One merit of this thought experiment is that it is no longer speculative, but reproducible. If we would replicate this on a trillion clones for actions that we conventionally view as free choices, like what flavor of ice cream to pick, several things can happen:
Clones, despite being replicas of one another, guess variedly in confidence, with many conflicting predictions.
This would be very telling for agent-causal libertarians and conclude the determinism thesis false, as that implies there is some transcendental trait of agents to be initiate a new causal chains in an action.
The clones more or less reach a consensus, but with significant perturbations in confidence (and so extends beyond what may have occurred in the epsilon time).
This may be telling for event-causal libertarians and also conclude determinism false, as that implies randomness, perhaps at the quantum level, are able to amplify itself to affect an agent’s decision process. Repeating this higher leverage actions may be more telling.
All trillion clones all reach the same prediction, with equal confidences.
For the context of this compatabilism argument, suppose this is the case, which isn’t very telling for the formulation we initially sought to obtain.
Thus, to generalize the thought experiment to satisfy the hard determinist, consider a rational being B as a judge, one who is well-studied on all matters regarding causation, who is of a level of intellect that he is able to predict reasonably well how agents act in decisions without bias, should he be given all the information of the person’s innate traits and life development. Using this as a baseline, we can then define the freedom of a person’s action on B’s difficulty in guessing what A would have done, relative to other actions in B’s training set, as a function of the distribution of outcomes B believe A will take, and the associated confidences thereof. The more varied this distribution (6), the less constrained B is, and so the more free he is.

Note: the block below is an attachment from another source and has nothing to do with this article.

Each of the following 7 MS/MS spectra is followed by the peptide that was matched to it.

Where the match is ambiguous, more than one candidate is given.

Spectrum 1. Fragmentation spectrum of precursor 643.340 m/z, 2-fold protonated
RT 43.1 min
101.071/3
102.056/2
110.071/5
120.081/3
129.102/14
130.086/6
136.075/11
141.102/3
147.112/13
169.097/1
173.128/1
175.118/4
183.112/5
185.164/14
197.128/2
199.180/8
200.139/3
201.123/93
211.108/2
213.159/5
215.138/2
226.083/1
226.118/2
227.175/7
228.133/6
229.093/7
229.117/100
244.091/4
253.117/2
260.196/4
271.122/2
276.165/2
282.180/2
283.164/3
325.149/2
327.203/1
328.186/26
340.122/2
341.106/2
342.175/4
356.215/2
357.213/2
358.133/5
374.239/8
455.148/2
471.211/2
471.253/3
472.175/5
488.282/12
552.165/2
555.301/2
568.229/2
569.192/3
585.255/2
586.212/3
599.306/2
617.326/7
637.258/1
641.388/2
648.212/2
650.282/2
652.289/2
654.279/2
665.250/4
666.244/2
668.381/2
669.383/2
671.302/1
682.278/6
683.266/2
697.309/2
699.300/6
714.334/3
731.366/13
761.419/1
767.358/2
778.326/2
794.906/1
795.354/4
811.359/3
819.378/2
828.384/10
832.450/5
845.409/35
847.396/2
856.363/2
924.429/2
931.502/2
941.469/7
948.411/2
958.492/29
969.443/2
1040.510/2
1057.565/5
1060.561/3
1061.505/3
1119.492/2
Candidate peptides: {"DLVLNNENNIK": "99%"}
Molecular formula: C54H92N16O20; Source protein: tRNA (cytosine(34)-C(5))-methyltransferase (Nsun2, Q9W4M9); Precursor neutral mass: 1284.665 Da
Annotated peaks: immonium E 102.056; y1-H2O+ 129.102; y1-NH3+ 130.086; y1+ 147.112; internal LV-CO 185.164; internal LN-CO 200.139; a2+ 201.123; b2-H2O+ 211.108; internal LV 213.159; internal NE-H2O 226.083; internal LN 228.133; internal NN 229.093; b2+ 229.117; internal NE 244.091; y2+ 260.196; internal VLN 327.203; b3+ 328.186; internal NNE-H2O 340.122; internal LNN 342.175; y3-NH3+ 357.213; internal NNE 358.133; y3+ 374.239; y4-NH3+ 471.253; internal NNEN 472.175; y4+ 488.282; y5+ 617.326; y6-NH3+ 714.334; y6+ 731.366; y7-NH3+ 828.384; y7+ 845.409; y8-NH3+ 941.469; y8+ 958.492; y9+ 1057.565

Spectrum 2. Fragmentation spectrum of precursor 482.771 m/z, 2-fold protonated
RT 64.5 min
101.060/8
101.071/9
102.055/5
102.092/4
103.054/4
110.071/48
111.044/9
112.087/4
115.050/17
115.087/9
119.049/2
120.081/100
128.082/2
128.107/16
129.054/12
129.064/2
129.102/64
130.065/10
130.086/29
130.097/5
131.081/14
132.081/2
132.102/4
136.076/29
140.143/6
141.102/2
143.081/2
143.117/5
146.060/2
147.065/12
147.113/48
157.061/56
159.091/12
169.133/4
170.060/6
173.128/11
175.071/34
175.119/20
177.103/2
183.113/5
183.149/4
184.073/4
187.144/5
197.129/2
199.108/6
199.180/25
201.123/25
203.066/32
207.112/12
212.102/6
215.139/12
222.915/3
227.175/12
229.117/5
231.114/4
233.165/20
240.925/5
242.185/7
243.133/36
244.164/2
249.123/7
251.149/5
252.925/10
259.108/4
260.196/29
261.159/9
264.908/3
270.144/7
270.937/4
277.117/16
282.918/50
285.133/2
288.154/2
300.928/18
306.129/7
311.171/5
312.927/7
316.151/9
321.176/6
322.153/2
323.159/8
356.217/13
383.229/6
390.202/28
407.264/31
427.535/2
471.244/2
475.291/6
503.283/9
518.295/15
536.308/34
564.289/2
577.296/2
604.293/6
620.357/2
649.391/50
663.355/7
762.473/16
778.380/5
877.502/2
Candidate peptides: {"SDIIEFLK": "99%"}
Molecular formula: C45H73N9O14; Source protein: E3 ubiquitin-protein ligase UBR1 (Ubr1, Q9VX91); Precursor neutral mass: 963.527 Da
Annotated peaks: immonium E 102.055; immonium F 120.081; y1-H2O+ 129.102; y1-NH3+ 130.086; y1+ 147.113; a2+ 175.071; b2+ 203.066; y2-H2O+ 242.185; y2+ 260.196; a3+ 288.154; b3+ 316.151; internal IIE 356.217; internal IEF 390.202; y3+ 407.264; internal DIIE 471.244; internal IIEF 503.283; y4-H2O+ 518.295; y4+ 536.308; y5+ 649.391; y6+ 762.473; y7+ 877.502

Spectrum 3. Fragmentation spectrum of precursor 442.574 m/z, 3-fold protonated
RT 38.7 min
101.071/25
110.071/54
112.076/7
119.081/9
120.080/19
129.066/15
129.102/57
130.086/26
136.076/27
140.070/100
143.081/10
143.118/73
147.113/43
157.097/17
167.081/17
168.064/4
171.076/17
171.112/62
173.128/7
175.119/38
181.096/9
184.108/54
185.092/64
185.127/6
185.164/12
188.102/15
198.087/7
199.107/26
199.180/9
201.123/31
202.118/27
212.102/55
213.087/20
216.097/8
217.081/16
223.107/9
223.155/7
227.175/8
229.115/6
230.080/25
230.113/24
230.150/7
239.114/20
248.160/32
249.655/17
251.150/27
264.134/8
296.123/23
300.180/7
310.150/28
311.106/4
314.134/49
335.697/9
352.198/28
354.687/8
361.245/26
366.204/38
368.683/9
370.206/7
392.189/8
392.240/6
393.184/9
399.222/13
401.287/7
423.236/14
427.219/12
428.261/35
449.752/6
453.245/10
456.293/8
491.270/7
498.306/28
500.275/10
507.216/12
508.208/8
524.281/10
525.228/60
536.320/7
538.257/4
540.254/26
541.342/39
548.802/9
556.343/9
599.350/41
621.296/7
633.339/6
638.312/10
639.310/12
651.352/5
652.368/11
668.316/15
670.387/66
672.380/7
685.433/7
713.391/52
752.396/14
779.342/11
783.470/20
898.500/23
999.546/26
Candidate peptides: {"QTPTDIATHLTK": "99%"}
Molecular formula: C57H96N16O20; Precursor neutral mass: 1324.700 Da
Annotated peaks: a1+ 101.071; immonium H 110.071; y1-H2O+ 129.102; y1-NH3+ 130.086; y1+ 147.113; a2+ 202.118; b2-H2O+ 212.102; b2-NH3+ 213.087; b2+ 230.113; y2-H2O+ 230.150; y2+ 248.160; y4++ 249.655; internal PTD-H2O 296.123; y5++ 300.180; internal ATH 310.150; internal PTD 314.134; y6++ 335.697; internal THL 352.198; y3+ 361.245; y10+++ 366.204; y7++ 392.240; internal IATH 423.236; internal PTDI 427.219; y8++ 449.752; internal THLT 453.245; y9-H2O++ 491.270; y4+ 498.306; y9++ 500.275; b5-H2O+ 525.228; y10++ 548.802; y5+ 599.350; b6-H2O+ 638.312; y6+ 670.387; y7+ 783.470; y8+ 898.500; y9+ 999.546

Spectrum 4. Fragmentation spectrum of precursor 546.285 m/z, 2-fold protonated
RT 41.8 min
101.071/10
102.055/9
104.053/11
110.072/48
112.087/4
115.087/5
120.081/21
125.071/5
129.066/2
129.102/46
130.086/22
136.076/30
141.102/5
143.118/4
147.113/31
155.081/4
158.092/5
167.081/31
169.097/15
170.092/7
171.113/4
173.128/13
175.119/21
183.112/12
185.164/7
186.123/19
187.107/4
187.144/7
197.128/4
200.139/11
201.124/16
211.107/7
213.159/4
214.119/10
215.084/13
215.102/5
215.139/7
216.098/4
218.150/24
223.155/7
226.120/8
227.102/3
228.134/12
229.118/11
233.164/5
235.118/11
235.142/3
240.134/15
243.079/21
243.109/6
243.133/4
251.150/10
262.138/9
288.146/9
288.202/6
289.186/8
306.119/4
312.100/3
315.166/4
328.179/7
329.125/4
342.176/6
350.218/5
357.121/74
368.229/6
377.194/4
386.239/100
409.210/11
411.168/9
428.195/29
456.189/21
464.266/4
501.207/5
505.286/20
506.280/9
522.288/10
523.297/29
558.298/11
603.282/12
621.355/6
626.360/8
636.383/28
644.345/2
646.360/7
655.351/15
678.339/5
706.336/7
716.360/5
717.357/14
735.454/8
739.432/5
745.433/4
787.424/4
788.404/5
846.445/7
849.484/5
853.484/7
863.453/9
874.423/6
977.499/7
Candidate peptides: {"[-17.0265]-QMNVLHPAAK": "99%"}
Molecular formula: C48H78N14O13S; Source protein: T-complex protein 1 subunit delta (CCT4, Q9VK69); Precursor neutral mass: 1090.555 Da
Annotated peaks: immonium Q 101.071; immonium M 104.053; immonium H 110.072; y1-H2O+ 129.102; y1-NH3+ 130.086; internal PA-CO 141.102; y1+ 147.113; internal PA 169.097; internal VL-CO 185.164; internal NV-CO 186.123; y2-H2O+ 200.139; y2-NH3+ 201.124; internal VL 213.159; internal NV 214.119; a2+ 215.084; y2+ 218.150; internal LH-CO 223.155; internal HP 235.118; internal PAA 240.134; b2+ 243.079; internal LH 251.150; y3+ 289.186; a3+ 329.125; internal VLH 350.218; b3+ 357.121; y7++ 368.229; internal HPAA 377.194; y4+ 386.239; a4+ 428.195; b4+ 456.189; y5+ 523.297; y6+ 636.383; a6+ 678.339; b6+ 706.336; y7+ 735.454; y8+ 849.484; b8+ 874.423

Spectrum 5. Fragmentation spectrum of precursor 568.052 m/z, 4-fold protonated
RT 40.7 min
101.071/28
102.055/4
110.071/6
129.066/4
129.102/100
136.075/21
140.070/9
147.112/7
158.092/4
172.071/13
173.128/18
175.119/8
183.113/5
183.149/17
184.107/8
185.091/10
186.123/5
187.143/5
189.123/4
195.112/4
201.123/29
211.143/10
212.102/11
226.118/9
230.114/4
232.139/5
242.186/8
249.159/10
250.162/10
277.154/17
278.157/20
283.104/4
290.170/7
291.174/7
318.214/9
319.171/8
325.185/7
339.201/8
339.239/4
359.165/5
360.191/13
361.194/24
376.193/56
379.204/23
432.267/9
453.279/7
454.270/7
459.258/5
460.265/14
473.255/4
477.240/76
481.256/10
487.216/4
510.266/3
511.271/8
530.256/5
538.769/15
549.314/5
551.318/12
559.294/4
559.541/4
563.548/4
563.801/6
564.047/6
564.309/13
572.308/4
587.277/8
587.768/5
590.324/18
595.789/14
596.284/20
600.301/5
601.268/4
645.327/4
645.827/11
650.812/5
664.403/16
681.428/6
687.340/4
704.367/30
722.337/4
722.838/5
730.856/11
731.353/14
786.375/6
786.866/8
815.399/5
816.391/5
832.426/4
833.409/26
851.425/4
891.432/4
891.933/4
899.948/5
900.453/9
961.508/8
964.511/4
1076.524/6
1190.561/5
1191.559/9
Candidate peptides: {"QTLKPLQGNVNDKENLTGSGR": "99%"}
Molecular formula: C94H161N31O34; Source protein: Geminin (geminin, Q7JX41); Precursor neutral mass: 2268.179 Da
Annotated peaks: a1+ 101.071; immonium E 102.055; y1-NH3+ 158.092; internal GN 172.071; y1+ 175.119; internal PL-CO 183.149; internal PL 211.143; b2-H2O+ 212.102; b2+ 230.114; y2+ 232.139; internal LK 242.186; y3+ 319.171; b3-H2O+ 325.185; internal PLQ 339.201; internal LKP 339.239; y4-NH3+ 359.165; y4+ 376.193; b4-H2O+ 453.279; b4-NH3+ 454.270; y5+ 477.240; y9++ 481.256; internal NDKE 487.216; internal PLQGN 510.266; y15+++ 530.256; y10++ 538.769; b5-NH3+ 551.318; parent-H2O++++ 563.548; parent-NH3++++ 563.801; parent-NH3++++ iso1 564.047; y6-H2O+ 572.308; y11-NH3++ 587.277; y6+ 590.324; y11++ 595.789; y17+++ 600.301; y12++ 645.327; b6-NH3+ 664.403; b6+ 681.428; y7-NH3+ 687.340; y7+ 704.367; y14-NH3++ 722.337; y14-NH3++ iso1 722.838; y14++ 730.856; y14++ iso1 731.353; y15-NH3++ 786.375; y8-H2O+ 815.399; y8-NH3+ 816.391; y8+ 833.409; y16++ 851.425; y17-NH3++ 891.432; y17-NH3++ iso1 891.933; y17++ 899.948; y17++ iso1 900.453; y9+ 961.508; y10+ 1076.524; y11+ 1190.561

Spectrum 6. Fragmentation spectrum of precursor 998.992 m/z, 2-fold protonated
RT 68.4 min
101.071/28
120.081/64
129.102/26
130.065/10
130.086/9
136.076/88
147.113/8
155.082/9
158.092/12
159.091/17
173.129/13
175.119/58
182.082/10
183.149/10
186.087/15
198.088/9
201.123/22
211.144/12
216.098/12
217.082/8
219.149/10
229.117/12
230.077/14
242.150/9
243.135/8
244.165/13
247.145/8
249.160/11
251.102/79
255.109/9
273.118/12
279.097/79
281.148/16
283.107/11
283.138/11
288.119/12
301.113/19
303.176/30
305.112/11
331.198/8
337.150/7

(6) Unpredictability in action has been tied synonymously to freedom from control by subsequent philosophers like Daniel C. Dennett, in which he uses such a freedom to build his moral responsibility account (for Ayer, that’s more or less all we need). Examples he implied this to be the case include an RC helicopter that escapes the controllable range, or a pseudorandom generator.
To conclude, we extend off of Ayer’s characterization of free actions by formulating it in a more concrete, replicable setting, one that is more compatible with our intuitions, and one that may draw critics who discount Ayer’s approach altogether to reconsider the merits of it. In lieu of technological advancements mentioned in an earlier footnote, I think this may be the closest we can get to grasping the compatibilism argument built from “could have, would have.”